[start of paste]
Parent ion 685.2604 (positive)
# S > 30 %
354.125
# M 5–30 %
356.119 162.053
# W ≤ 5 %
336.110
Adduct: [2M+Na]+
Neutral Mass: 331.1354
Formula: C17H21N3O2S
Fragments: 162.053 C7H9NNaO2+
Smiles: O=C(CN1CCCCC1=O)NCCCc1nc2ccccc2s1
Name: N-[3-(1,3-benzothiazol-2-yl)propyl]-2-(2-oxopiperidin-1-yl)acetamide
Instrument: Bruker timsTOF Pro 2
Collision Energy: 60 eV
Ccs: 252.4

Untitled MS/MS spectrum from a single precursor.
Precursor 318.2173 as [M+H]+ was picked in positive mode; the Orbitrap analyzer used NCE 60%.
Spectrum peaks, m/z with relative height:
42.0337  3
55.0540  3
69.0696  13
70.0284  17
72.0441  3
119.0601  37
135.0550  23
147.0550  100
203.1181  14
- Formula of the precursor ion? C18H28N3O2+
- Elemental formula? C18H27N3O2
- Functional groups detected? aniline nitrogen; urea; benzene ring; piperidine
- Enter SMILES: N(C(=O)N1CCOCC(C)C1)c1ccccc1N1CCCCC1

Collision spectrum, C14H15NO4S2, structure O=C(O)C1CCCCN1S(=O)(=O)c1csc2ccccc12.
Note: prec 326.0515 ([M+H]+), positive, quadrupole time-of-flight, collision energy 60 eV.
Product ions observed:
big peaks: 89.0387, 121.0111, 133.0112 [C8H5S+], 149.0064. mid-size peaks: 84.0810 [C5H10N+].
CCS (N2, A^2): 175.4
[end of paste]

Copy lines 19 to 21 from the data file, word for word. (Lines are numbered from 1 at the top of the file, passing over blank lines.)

Spectrum peaks, m/z with relative height:
42.0337  3
55.0540  3